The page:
Judge stops Ohio’s attack on Planned Parenthood

The Ohio legislature and Gov. John Kasich jumped on the anti-Planned Parenthood bandwagon after a bogus “expose” was released by an activist group last July alleging that fetal body parts were being sold. Ohio was one of 24 states that enacted or proposed measures to defund Planned Parenthood, even though none of the funding they were cutting had anything to do with providing abortions.

In Ohio, Attorney General Mike De-Wine conducted an investigation of the body-parts-selling allegation that was based on secretly recorded and heavily edited videotape by a group called Center for Medical Progress. He found no evidence that body parts had been sold in Ohio.

Nonetheless, the General Assembly passed and Kasich signed a bill that prohibited funds going from the Ohio Department of Health to any entity that performs or promotes abortions. It was clearly aimed at Planned Parenthood.

The result was the loss of $1.4 million in funding for Planned Parenthood programs that provided:

HIV/AIDS testing and education in minority communities

Testing and treatment for sexually transmitted diseases

Education for young people about abstinence and contraception

Breast- and cervical-cancer screening for low-income women

Outreach and care to pregnant women to help decrease infant mortality

Prevention and education programs aimed at reducing sexual violence against women.

Most of the money for those programs came from the federal government, and most of the contracts to provide services were won by Planned Parenthood through a competitive-bidding process.

The law reflected a myopic viewpoint held by too many elected officials. It was wrong because it violated the Constitution, and because the ongoing vendetta against Planned Parenthood is costing women their lives.

In barring implementation of the law, U.S. District Judge Michael Barrett in Cincinnati found that the law violated the free-speech and due-process constitutional rights of Planned Parenthood by penalizing the organization for supporting a woman’s right to an abortion.

The state argued that no person or entity has a constitutional right to government funding. But in this case, the state was creating a second-class status for an entity based on its exercising a constitutional right. Imagine a law that said anyone who supported gun ownership or freedom of religion was ineligible for state funding of any of its programs. The principle is no different when applied to Planned Parenthood, but anti-abortion forces are blinded by their fervor.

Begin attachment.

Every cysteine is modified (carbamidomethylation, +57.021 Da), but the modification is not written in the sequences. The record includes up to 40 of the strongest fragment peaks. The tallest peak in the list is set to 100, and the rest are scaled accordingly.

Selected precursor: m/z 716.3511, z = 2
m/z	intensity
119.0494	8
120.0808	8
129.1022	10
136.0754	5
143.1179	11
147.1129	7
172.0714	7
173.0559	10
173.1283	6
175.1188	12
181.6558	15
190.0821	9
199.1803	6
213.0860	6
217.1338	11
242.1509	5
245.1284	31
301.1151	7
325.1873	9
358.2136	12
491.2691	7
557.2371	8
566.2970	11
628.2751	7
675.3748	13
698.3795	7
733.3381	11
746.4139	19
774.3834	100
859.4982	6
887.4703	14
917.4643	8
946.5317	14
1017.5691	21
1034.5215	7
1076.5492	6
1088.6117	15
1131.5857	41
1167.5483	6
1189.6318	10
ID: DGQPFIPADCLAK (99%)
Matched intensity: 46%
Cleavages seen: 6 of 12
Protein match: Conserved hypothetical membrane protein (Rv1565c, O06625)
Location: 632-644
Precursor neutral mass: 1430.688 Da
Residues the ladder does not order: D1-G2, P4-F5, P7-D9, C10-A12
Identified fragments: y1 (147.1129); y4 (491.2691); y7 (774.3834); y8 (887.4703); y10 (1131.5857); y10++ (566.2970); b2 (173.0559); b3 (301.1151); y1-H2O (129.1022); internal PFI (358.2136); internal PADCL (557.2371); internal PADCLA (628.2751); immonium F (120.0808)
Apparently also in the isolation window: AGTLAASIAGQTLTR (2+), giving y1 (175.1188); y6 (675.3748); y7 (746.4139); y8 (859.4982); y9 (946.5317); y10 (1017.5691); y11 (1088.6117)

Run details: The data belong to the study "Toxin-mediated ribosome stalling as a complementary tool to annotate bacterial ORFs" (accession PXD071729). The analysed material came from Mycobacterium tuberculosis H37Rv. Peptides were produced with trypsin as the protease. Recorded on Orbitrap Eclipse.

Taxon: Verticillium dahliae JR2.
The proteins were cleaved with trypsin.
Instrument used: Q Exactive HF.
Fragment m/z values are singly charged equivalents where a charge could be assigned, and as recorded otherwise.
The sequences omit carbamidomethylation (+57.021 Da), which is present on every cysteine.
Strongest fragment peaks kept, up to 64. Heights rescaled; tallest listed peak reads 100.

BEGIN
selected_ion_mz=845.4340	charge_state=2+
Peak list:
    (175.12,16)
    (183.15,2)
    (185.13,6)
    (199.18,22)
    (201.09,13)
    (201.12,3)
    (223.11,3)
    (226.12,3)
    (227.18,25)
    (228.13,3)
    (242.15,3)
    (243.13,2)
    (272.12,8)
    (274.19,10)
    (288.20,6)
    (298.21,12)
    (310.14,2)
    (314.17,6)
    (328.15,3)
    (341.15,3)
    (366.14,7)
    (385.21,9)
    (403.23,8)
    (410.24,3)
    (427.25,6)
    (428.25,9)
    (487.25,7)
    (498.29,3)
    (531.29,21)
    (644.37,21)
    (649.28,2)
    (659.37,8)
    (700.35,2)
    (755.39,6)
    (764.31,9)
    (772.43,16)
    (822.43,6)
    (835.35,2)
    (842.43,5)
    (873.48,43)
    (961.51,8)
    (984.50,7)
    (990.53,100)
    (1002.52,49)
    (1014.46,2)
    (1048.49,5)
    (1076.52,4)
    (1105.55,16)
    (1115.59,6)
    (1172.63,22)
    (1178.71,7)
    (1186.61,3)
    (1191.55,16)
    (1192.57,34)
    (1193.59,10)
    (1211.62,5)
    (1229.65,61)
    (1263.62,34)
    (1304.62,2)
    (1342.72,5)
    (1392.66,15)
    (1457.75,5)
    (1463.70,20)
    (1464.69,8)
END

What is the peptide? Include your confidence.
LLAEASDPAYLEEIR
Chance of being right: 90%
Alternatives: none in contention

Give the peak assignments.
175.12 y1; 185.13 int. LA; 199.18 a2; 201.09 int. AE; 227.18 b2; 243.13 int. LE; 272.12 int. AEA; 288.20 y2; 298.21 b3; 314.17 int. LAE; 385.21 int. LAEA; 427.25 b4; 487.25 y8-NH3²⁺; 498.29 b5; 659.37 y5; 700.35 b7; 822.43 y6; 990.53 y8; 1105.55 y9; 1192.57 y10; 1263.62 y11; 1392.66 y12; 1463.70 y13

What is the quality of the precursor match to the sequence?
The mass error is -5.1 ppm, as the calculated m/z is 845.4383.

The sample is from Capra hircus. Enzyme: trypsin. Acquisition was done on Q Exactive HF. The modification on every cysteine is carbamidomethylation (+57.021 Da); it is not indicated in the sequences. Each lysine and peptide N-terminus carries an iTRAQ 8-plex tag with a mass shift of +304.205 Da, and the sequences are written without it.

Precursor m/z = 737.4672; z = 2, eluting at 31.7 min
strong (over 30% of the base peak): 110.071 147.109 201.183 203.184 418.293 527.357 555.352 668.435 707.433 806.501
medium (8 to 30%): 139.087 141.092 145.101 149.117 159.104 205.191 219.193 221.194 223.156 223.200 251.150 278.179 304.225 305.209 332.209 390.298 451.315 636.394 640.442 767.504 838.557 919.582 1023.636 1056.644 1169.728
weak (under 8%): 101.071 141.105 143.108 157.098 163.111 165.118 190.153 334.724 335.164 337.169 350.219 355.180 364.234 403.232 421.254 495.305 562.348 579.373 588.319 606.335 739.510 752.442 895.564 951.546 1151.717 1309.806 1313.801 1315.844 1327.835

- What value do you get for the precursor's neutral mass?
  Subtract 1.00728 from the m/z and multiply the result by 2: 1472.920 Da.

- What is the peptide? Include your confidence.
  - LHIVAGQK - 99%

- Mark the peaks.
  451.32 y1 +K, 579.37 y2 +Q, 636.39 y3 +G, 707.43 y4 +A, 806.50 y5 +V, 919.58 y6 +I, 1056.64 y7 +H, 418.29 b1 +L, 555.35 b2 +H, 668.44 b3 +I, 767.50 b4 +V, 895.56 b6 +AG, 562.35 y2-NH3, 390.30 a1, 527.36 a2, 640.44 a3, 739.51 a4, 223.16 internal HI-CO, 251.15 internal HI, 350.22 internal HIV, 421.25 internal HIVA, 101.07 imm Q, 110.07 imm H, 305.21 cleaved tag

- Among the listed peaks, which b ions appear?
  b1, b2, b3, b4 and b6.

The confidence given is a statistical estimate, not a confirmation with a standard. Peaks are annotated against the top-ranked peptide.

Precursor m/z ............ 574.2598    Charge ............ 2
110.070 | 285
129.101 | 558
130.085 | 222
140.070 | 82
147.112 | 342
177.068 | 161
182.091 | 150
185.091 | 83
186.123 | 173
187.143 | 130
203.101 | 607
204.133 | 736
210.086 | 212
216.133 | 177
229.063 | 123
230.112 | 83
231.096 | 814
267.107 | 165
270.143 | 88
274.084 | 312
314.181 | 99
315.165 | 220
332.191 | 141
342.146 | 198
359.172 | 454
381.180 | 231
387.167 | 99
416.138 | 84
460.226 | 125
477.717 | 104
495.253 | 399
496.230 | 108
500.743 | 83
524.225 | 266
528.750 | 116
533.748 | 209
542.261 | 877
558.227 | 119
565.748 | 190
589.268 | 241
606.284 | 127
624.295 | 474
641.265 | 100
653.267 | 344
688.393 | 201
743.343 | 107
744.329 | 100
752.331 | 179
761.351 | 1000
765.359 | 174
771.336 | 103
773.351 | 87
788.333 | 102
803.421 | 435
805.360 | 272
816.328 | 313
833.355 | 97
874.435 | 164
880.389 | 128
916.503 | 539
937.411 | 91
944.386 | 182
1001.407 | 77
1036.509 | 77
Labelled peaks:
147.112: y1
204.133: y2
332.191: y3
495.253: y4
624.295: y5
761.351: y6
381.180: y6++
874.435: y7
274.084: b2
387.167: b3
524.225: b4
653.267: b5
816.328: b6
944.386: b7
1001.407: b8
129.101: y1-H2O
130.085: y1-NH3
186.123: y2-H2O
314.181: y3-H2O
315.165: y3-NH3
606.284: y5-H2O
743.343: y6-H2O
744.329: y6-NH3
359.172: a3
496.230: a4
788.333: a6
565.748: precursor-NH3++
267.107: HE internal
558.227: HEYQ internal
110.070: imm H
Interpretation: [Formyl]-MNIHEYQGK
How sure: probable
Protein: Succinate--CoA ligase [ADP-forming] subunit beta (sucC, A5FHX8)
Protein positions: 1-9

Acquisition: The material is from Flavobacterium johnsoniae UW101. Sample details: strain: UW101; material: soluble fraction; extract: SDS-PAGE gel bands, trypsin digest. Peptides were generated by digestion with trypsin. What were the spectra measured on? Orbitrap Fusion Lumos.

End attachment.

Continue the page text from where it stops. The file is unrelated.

Now, what about the danger to women’s lives that we mentioned? The danger goes beyond just the obvious one that comes when the state denies the public access to those six programs involved in the Ohio suit. Consider what is happening in Texas, a state that began denying funding to Planned Parenthood years before the fraudulent Center for Medical Progress tapes.

A recent study on U.S. Maternal Mortality Rates conducted for the American College of Obstetricians and Gynecologists found such a dramatic increase in maternal deaths in Texas that it excluded the Texas statistics from its national averages rather than skew the results.

Texas slashed funding for family planning in 2011, forcing the closure of 82 family planning clinics, about a third of which were operated by Planned Parenthood. In 2010, the study said, 72 women died of complications from pregnancy and childbirth. In 2012, that number more than doubled to 148.

It is impossible to ascribe all those deaths to a cut in funding for programs serving pregnant women, but it is also impossible to ignore the implication. And while Texas was the most dramatic example of more pregnant women dying, maternal mortality rates for women in the United States have been rising, not falling, since 2000.

Playing politics with abortion is playing with women’s lives. And when funds are cut for prenatal programs, it is playing with the lives of infants who are born less healthy than they could have been.

Judge Barrett has done the state of Ohio and its women a favor. Attorney General DeWine should recognize that fact and drop any plans for an appeal. The state should be concentrating its resources on helping people, not squandering them on defending the indefensible.